|THE ROBINSON LIBRARY|
Library >> General and Old
World History >> Africa > Sudan
second Prime Minister of Sudan
Sayyid Abdullah Khalil was born in the western Sudan in 1892. He received a degree in engineering from the Khartoum Military School, entered the Egyptian Army as an engineer in 1910, and was commissioned into the Sudan Defense Force in 1915. During his military career he served in the Dardanelles Campaign during World War I and against the Italians in Ethiopia in World War II. He retired in 1944 with the rank of brigadier general.
Khalil first became involved in politics in the early 1920s, as an active member of the Sudanese Union, a group of young, educated Sudanese who sought closer ties between Egypt and the Sudan. After his retirement from the army he became active in politics again, this time as a co-founder and leader of the Umma (Independence) Party, which was formed to oppose the pro-Egyptian Ashiqqa Party led by Ismail al-Azhari.
In 1948 the Umma Party received a majority of the seats in the new Legislative Assembly and Khalil became the leader of that majority. The party's willingness to cooperate with the British gradually weakened its position, however, and in 1953 al-Azhari's Ashiqqa Party won the majority in the first independent Sudanese Parliament. Khalil and the Umma Party became the minority in Parliament, in which capacity they pushed for nothing less than a fully independent Sudan.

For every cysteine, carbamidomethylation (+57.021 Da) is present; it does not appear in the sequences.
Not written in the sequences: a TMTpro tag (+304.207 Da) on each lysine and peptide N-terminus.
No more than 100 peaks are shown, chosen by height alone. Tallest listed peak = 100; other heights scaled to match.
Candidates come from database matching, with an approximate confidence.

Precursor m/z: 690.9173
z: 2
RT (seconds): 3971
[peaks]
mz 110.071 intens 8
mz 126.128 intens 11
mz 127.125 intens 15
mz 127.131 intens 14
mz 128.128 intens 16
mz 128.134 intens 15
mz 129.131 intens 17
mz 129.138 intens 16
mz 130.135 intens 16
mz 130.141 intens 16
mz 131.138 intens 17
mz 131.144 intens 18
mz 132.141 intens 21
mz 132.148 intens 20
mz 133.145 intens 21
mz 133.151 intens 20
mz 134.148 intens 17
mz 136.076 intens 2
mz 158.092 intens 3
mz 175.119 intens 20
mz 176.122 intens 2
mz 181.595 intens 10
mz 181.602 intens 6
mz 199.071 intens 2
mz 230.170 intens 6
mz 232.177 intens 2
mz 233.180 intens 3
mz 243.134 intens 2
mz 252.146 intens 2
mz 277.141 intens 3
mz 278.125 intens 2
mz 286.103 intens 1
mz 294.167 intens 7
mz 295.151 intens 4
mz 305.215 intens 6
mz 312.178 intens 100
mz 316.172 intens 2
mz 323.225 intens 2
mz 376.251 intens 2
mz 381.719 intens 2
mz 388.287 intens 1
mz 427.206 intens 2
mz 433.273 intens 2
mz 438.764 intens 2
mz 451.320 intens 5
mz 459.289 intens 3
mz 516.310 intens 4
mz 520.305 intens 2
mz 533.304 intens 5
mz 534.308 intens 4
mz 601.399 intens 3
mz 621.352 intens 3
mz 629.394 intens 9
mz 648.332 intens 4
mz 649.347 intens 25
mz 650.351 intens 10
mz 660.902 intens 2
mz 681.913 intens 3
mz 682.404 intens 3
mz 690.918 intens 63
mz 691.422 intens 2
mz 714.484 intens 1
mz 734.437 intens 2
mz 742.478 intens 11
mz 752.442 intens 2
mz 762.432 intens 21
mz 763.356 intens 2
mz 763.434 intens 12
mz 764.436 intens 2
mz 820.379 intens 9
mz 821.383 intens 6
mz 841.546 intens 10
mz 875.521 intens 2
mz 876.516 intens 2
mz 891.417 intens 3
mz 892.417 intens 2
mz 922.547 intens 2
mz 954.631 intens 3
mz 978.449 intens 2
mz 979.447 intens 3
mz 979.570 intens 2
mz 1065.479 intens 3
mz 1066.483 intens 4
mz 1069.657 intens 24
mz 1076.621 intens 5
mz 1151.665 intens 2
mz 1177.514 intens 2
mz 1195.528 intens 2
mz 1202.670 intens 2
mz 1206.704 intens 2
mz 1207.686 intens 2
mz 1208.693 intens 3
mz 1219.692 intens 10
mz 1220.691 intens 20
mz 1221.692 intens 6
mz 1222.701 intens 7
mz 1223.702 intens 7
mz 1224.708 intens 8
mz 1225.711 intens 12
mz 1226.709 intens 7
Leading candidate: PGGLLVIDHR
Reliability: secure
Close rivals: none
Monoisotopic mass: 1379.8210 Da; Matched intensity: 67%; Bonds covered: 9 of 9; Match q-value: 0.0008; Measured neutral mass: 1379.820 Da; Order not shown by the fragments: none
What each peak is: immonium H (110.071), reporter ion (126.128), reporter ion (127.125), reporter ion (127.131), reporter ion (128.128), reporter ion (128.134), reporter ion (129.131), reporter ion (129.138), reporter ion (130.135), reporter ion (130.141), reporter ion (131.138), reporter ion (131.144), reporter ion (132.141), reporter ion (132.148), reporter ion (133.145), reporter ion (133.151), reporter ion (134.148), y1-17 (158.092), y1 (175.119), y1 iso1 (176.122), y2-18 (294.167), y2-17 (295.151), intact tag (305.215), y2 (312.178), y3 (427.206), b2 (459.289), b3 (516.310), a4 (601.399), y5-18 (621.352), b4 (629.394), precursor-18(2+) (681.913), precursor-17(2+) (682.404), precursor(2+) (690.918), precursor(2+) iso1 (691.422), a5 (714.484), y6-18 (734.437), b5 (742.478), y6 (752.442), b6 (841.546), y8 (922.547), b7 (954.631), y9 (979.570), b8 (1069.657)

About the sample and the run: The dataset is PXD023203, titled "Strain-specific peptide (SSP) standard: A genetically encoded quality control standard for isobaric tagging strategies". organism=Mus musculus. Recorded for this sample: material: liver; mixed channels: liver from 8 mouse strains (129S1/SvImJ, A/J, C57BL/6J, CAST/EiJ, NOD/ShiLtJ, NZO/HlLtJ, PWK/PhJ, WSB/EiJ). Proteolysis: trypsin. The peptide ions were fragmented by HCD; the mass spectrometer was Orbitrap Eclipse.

Recognizing that his pro-Egyptian policy did not have the support of the majority of the Sudanese people, al-Azhari declared the Sudan an independent republic on January 1, 1956. In February he invited Khalil to join his government as Minister of Agriculture. Khalil accepted the appointment, but in June he and some of his former supporters founded the People's Democratic Party, which established a coalition with the Umma Party. That coalition ultimately forced al-Azhari to resign, and Khalil became his country's second Prime Minister on July 5.
Khalil's government faced difficulties from the beginning, with the most serious problem being an inability to prepare a constitution acceptable to all segments of the population. Khalil and his supporters wanted a presidential system like that of the United States, while al-Azhari and his supporters argued for a parliamentary system similar to that of the United Kingdom. Both of those systems were opposed by people in the southern Sudan, who wanted a federation which would grant the south substantial internal autonomy.
The political situation in Sudan continued to deteriorate through 1957 and 1958, with southern Sudanese resentful of the government's efforts to Arabicize and Islamize them and northerners concerned about strained relations with Egypt. The situation was made even worse by an economic recession that hit the Sudan when the world price of cotton, the country's only major export, fell below the price the government needed to maintain a favorable balance of payments and to support their development projects. On November 16, 1958, the army, under General Ibrahim Abboud occupied Khartoum and seized power. The military coup d'etat was unopposed and bloodless, and the civilian government collapsed with little protest. The military take-over ended Abdullah Khalil's career as a powerful political leader in the Sudan and relegated him to quiet obscurity.
Abdullah Khalil died in Khartoum on August 23, 1970.
This page was last updated on 02/12/2017.